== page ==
Kitchen spoons in a fly box? by Joseph Lloyd

Posted: Dec 04 2015

Sometimes, it’s the small things that matter. My wife keeps a cup of spoons on the kitchen counter. It sits next to the coffee pot, under the spice cabinet, and right next to a glazed pottery piece that holds all the most-utilized utensils such as spatulas, wire whisks, and tongs. The spoons don’t live in the silverware drawer like all the other mundane kitchen paraphernalia. Nope, the spoons live where we can easily reach them.

 

And the idea of it is simply brilliant. A working kitchen needs spoons right? They might be the most used item in our kitchen—they stir coffee, they measure a quick teaspoon for recipes, they stir simmering pots, etc… A spoon is the unsung hero of the kitchen, which is, by the way, the room in our house that sees the most use. Most serious conversations happen in the kitchen, it’s where people usually gather when family or friends come over, and it’s where we share our love of food. Food is a serious matter in our family. And so is fishing.

 

About two years ago, I caught the fly tying bug and my first attempts were just terrible. They produced ugly and inefficient flies that never caught anything. Fortunately, and just like my cooking, I got better at making recipes that caught fish and tasted better.

 

There’s a couple flies that I consider my “spoon” in my fly box; they are the ones that came together with some simple elegance, tasted pretty good to the smallmouth that I found myself targeting this past fall, and are the first thing I reach for when I hit the Kentucky streams and creeks I’ve been fishing.

 

The first was a simple marabou streamer tied in olive, first on a size 12 or 14 hook and I tied in a hot spot of died orange calf tail near the hook. It proved to be an enticing morsel when thrown around structure like a submerged log or rock line, or danced across a deeper bucket. Originally inspired by our very own JP Ross, from his book Adirondack Flies, Vol. 1, Hot Cone Olive Muddler Minnow, I’ve since dialed in his recipe and transformed it a bit for optimum success for my own warm water streams.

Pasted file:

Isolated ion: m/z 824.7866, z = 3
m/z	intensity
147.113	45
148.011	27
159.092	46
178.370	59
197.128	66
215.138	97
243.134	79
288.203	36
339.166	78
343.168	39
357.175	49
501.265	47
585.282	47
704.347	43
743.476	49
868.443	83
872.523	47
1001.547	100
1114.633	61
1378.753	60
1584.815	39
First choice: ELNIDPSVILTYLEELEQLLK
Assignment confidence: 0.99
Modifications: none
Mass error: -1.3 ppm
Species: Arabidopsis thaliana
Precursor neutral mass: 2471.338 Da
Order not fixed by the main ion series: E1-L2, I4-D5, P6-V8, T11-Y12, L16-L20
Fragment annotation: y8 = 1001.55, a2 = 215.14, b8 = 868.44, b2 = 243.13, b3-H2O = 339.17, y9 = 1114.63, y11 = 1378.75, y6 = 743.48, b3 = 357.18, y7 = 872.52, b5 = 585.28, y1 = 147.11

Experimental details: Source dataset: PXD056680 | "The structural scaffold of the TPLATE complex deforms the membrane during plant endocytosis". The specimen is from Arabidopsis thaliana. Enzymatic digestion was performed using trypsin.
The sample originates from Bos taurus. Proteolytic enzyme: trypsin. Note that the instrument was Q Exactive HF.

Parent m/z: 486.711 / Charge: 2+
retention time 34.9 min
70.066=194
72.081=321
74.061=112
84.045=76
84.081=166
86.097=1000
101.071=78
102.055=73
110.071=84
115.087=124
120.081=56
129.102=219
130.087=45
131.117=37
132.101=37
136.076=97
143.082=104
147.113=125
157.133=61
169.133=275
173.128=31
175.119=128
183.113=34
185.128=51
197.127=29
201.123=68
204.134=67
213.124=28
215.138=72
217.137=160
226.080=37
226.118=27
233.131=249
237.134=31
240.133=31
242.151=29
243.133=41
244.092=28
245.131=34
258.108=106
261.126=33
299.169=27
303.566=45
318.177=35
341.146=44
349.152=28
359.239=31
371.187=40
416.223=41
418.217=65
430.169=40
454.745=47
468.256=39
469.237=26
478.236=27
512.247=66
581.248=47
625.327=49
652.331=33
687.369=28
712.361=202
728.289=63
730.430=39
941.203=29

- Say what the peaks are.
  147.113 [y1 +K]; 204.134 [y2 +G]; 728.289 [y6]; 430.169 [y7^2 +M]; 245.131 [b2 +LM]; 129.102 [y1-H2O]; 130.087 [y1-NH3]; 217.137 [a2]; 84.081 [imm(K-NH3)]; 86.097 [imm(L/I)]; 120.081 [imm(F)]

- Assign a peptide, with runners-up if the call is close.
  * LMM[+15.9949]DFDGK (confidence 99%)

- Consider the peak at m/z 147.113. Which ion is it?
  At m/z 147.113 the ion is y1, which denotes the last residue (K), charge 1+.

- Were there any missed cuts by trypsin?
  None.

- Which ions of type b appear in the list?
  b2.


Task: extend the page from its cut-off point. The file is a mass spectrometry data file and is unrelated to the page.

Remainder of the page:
Here’s my recipe for the olive and orange streamer.

Hook: Umpqua model U301 or U302, size 8 or 10 for the larger streamers

Or a Daichi style 1710 (wet/nymph hooks) size 14 for a bit smaller, but still effective, streamer.

Body: Olive Marabou (downy parts removed or trimmed)

Head: dyed orange calf tail (MFR unknown) tied in just behind the hook and extending about 1/3 length of the streamer.

 

My second pattern that I was able to dial in this fall might have been my most successful smallmouth streamer and it’s what I suggest as the first fly to be tied on (when asked). It’s a streamer/soft hackle hybrid and has put the biggest fish to hand over the last couple of months.

 

 

Hook: Umpqua model U301 or U302, size 8 or 10 for the larger streamers

Body: Whiting Farms Bird Fur (dyed Heron Grey).

Head: Wapsi barred mallard flank dyed fluorescent orange)

 

I’ve since learned to tie in about 12-15 lead wire wraps over the thread base—this gets the streamer down quicker and coupled with the technique of stripping it in 3-6” strips , it has proven to be quite effective. Perhaps the orange mallard hackle gets their attention but the properties of the bird fur trailer are quite active, giving it the sense of a small baitfish.

 

As you can see I finished both a larger amount of thread wrap to form the head and coated them with a Loon Clear Coat finish which have given them some durability in the water. 

 

The previous two flies were tied and designed to be used on a 3 weight fiberglass rod. They aren’t too heavy and could be utilized by a four or five weight rod without much complaint. I might suggest that you look into purchasing an indescribably enjoyable 3 wt glass rod from this website. The presentations can be as delicate or plodding as one wishes and the 7’ length allows me to fish under the canopy of overreaching trees and other technical difficulties. It is a simple joy to cast as it becomes a natural extension of your arm and offers the sensitivity to land a 12” smallmouth on 5x tippet.

 

I asked my wife about the inspiration for her cup of spoons last night and she thought it a very odd question. But then again, I'm a pretty odd guy. She had no idea where or when the idea hit her but she's been doing it a long time. Who knows where inspiration hits or why but I think that's important to act on those epiphanies.  Every fly tier and fisherman relies on a few go-to patterns and every kitchen cook or chef have their tricks, too. For what it's worth, these are mine

 

 

***thank you to Dean Myers,JP Ross, and Pat Dorsey for the inspiration and conversation to make these better (and functional) flies! 

 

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